Effect of FQ exposure on detection of MTB by liquid culture and GeneXpert

One hundred and fifty-four (35.6%) of 432 TB patients without FQ exposure were detected by the MGIT 960 test, which was similar to that (34.3%, 148/432) by the GeneXpert test (P>0.05). For TB cases with prior FQ exposure, the positive rates of MGIT and GeneXpert for detection of MTB were 20.1% (46/229) and 30.6% (70/229), respectively. The statistical analysis revealed that GeneXpert showed significantly better positive rate than MGIT technology for these cases (P=0.01).

We further analyzed the positive rate according to different FQ exposure duration. As shown in Figure 2, the duration of FQ exposure had no significant effect on the positive rate between MGIT (31.7%, 26/82) and GeneXpert (36.6%, 30/82) for the patients with <7 days of FQ exposure (P>0.05). On the contrary, the positive rate of GeneXpert was significantly higher than that of MGIT for 7–13 days (17.4% for MGIT vs 30.2% for GeneXpert, P=0.04) and ≥14 days (8.2% for MGIT vs 23.0% for GeneXpert, P=0.03) groups, respectively.

Figure 2 Comparison of detection rates for MTB between GeneXpert and MGIT according to FQ exposure stratification.

Abbreviations: FQ, fluoroquinolone; MTB, Mycobacterium tuberculosis; MGIT, mycobacteria growth indicator tube.

Comparison of LFX and MOX exposure on the detection of MTB

Further analysis was performed to determine whether LFX and MOX exposure produced different impact on the detection of MTB. We found that the positive rate of MGIT was decreased from 31.5% (17/54) for <7 days LFX exposure group to 9.4% (5/53) for ≥14 days LFX exposure group, and the difference was statistically significant between <7 and ≥14 days groups (P=0.01). For patients with prior exposure to MOX, the statistical analysis revealed that the positive rate of MGIT displayed significant decrease after 7–13 days of exposure to MOX (10.0%, 3/30) compared with that in <7 days exposure group (32.1%, 9/28; P=0.04). In contrast, no significant difference was observed in the detection rate of GeneXpert for MTB between these groups (P>0.05; Table 2).

Table 2 Laboratory results by MGIT 960 and GeneXpert among patients with exposure to FQ

Note: aThe asterisks represent statistically significant differences from the control (patients without exposure to FQ).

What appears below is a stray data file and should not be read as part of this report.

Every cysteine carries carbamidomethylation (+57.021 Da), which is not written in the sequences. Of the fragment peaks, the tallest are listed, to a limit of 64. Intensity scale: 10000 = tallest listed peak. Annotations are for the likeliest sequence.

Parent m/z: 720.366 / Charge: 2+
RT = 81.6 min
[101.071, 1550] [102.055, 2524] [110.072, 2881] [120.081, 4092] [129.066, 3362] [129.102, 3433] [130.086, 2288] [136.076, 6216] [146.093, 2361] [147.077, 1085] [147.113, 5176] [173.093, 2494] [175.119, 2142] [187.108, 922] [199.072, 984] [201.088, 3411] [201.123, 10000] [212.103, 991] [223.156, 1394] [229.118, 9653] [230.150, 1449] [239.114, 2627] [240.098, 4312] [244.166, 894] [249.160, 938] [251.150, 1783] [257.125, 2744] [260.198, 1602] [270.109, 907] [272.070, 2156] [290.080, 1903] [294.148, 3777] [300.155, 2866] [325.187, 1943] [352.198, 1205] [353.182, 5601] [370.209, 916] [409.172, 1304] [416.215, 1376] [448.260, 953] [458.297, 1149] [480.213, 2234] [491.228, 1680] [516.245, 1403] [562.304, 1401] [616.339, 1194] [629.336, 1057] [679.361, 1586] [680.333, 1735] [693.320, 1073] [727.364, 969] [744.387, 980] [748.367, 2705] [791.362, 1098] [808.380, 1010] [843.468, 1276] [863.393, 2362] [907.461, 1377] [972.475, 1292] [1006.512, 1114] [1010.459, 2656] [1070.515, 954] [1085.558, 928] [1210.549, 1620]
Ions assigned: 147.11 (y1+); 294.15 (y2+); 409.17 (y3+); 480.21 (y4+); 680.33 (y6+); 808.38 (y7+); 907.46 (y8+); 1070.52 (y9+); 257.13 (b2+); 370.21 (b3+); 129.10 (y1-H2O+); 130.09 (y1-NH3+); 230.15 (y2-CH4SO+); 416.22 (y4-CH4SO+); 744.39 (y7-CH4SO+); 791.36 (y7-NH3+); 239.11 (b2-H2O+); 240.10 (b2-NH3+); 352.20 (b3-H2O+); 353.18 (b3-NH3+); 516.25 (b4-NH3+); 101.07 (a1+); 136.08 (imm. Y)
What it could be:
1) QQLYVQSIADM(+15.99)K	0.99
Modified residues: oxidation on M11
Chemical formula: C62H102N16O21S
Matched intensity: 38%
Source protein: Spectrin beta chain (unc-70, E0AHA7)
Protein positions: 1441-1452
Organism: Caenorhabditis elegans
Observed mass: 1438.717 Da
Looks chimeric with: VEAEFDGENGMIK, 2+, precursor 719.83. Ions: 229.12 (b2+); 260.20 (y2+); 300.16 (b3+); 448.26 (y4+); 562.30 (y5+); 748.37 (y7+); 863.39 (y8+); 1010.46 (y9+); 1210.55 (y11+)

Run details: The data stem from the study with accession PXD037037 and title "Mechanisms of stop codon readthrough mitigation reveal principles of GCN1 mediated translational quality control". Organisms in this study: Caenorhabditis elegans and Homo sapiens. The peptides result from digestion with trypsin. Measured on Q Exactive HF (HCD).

Abbreviations: FQ, fluoroquinolone; LFX, levofloxacin; MOX, moxifloxacin; MGIT, mycobacteria growth indicator tube.

Discussion

The escalating use of FQs for routine bacterial infections is associated with possible masking of active TB.9,15 We examined the impact of FQ use on the detection rates of GeneXpert and MGIT for MTB. Our data demonstrated that TB patients who received FQ for ≥7 days prior to sputum collection were more prone to yield negative culture results than nonexposed patients. Similar to our observations, a recent study from South Africa revealed that patients recently exposed to ≥5 days of FQ were less likely to be smear positive, resulting in an increased time to treatment.9 In addition, GeneXpert exhibited better sensitivity to detect MTB from those with ≥7 days exposure to FQ, suggesting that GeneXpert could bring additional benefits for the diagnosis of TB patients with prior exposure to FQ. This appeared to be mainly because the molecular diagnostics does not depend on the presence of viable organisms. There is no doubt that the tubercle bacillus cells undergo loss of viability when exposed to FQs, and the prolonged duration of initial empirical FQ treatment is associated with lower recovery rate in clinical specimens. However, several previous reports demonstrated that >50% of the bacilli observed on smear microscopy after the 2-month intensive phase were not alive,16,17 indicating that the dead tubercle bacillus persists in the pulmonary lesion despite appropriate treatment and apparent recovery. As a consequence, GeneXpert MTB/RIF assay could be used as an alternative for the detection of MTB for patients with prior exposure to FQs.

Another interesting finding of this study is that the exposure to MOX affected mycobacterial culture at an earlier stage compared with LFX, reflecting that MOX has superior overall efficacy over LFX against MTB. This hypothesis is confirmed by other in vitro and in vivo experimental results.1820 On one hand, two animal studies have suggested that MOX concentrates inside the macrophages and pulmonary lesions to a greater extent than LFX.19,21 Hence, the greater potency of MOX relative to LFX majorly contributed to the improved drug delivery to the sites of infection. On the other hand, FQs exhibit dose- and concentration-dependent killing kinetics against MTB and other pathogens.2224 A recent study showed that LFX at 1,000 mg daily yielded a similar early bactericidal activity to a 400 mg daily dose of MOX.19 Hence, the reduced 500 mg daily dose of LFX may be less potent than 400 mg daily dose of MOX against MTB in clinical practice, which may be an additional reason for the greater EBA of MOX in our observations.